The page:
How you use your White Paper to best effect is down to you. Journalists love them (if the paper can be shown to be independent) and your customers will too, if you have chosen your subject to chime with their own interests and concerns.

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Profile, profile, which profile?

Last week many news outlets carried a story that a Virgin Atlantic employee had allegedly fed details of celebrities’ flights to a photo agency. The stories all reported widespread concern about how the carrier respected the privacy and managed the security for high-profile individuals.

But that wasn’t the only message they sent out about Virgin Atlantic. There were also messages of who you might share a VS flight with – Cheryl Cole, Nicole Scherzinger, Robbie Williams, Princess Beatrice. Far from potentially losing Virgin business because of their revelations of apparently shoddy processes, the media had told devotees of Hello! what carrier to fly if they wanted to see young, trend-setting celebs at the check-in queue.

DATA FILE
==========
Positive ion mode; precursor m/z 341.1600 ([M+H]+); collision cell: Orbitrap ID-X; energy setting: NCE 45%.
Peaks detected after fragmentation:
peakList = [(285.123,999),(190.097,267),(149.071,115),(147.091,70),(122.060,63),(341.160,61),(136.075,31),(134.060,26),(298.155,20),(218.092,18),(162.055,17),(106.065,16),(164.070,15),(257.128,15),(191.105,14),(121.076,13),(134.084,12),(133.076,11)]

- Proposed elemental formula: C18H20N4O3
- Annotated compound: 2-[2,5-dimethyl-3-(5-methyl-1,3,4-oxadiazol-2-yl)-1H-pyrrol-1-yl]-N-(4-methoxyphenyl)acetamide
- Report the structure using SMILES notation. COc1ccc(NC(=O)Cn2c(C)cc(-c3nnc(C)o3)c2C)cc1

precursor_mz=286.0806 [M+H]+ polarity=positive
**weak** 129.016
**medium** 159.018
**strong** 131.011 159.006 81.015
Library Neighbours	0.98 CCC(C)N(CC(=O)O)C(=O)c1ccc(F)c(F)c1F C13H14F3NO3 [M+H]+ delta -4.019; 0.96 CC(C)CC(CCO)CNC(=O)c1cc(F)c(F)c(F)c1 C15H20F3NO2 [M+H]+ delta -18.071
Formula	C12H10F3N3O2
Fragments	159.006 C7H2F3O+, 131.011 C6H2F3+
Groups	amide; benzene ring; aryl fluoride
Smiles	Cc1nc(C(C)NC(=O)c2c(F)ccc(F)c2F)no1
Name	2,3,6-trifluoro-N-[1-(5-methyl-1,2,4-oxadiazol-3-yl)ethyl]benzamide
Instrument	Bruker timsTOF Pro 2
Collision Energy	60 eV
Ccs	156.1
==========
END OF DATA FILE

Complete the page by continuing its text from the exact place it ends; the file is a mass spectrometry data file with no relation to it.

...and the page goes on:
Just like the effect of buying a designer handbag, you too could be transformed into that kind of person if you too flew Virgin.

Only the cynical would believe that Virgin released a story of alleged impropriety by an ex-employee as a way of promoting its brand.

But the fact remains – the broadsheets may have run the story as an example of how people’s privacy had been invaded but readers don’t receive single messages.

They have been told what airline Sienna Miller, Gwyneth Paltrow and Scarlett Johansson choose to fly.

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“Never seen Heathrow so empty”

Heathrow_Terminal_3